Referencing from Zuckerberg’s Facebook post, “Public social networks will continue to be very important in people’s lives — for connecting with everyone you know, discovering new people, ideas and content, and giving people a voice more broadly. People find these valuable every day, and there are still a lot of useful services to build on top of them. But now, with all the ways people also want to interact privately, there’s also an opportunity to build a simpler platform that’s focused on privacy first.”
On Wednesday, Facebook’s CEO, Mark Zuckerberg put forth a reoriented model of privacy for the social media platform which has continued to encourage generation after generation to share what’s up with their life via pictures and status updates.
In an essay Mark posted on his account, he announced his future plans regarding Facebook which are focused on safety, interoperability, private interactions, encryption, secure data storage and reducing permanence.
After consistently being in news for security issues, the company has finally decided to appropriately position itself for an unknown time which is yet to come. Seemingly, the plan of action has been fuelled by the descending trust of the users and ongoing arguments with regulators across the globe.
Explaining the new model, Zuckerberg told that Facebook would be subjected to a change which would remodel the platform after a living room, where people will have complete control over who can communicate with them and a trust that no one else can access what they share, which is in contrast to the initial model which was based into broadcasting information to large sections.
“In a few years, I expect future versions of Messenger and WhatsApp to become the main ways people communicate on the Facebook network. We’re focused on making both of these apps faster, simpler, more private and more secure, including with end-to-end encryption. We then plan to add more ways to interact privately with your friends, groups, and businesses. If this evolution is successful, interacting with your friends and family across the Facebook network will become a fundamentally more private experience.”
The subtle and skeptical reactions to Mark’s announcement included privacy advocates questioning about the data that is collected for Facebook’s benefits, they asked if the practice will be minimized. Meanwhile, they asserted on the CEO’s need to talk beyond encryption and prioritize answering the questions on data collection for business purposes.
Referenced from the statements given by Jess Chester, executive director of a nonprofit privacy advocacy group in Washington, “Why does it always sound like we are witnessing a digital version of Groundhog Day when Facebook yet again promises — when it’s in a crisis — that it will do better,”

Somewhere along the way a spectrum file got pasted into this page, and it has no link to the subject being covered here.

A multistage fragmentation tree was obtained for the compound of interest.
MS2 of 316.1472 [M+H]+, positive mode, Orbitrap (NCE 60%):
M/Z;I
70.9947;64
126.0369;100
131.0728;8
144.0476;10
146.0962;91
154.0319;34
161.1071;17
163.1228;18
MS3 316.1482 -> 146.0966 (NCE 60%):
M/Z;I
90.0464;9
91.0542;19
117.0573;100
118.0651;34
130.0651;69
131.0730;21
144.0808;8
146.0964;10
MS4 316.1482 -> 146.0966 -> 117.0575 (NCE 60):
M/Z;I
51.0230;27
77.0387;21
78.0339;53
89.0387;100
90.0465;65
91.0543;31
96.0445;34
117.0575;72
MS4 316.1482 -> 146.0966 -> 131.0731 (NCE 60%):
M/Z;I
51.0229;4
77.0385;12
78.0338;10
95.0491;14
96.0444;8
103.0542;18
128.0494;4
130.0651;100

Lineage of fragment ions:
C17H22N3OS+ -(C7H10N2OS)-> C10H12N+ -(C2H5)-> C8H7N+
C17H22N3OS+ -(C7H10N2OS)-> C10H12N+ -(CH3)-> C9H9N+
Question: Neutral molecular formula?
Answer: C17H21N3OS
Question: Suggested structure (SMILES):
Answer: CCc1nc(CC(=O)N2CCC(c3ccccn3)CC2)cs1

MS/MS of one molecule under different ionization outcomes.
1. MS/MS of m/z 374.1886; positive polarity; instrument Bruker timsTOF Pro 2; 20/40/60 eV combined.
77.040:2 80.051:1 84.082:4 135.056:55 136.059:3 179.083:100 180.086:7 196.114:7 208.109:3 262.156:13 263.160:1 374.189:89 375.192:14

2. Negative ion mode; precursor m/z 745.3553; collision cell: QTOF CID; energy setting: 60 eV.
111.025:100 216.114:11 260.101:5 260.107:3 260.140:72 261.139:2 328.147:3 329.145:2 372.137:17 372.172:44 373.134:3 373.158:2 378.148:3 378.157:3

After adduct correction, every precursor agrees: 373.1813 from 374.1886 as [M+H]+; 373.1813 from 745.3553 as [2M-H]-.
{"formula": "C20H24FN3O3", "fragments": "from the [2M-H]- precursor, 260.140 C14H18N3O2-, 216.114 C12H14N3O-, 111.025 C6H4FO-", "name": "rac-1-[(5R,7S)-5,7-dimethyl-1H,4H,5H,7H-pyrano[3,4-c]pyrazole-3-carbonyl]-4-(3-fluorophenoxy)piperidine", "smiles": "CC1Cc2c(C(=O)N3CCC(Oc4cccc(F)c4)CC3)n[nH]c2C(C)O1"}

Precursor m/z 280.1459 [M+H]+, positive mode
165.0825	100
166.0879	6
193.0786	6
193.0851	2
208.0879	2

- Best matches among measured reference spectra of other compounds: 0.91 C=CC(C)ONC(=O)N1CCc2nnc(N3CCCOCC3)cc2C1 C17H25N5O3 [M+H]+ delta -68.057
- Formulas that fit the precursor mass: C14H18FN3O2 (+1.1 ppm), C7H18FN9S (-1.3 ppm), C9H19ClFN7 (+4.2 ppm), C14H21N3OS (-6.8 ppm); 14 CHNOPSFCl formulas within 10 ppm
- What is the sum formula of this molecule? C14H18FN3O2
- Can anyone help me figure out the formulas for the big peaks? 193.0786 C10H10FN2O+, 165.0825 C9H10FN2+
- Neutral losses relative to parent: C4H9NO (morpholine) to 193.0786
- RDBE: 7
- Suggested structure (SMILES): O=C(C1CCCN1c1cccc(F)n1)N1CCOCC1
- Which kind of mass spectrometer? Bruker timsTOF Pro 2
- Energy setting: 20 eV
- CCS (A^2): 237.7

“Will it actually bring a change to how Facebook continually gathers data on its users in order to drive big profits?” He added.
Commenting on the matter, Jennifer Grygiel, assistant professor of communications at Syracuse University, questioned, “What’s not clear is how they are going to make this transition safely. We have already seen the risks associated with WhatsApp and private encryption in India, for example, where misinformation has led to mobs and the loss of life,”
Studies suggest that consumer trust in Facebook took critical hits due to continuous exploitation of users’ data. In terms of reputation among 100 highly visible public companies, Facebook fell from being 51st to 94th last year. Moreover, certain Facebook user polls implied people entirely getting rid of the app by uninstalling it.
While acknowledging the reduced trust quotient in his post, Zuckerberg wrote, “I understand that many people don’t think Facebook can or would even want to build this kind of privacy-focused platform — because frankly we don’t currently have a strong reputation for building privacy protective services, and we’ve historically focused on tools for more open sharing,” he said. “But we’ve repeatedly shown that we can evolve to build the services that people really want, including in private messaging and stories.”
To Zuckerberg’s proposal of a future which would look different, Twitter bore witness to another skeptical remark as Ashkan Soltani, a former Federal Trade Commission official and privacy researcher, said “This move is entirely a strategic play to use privacy as a competitive advantage and further lock in Facebook as the dominant messaging platform.”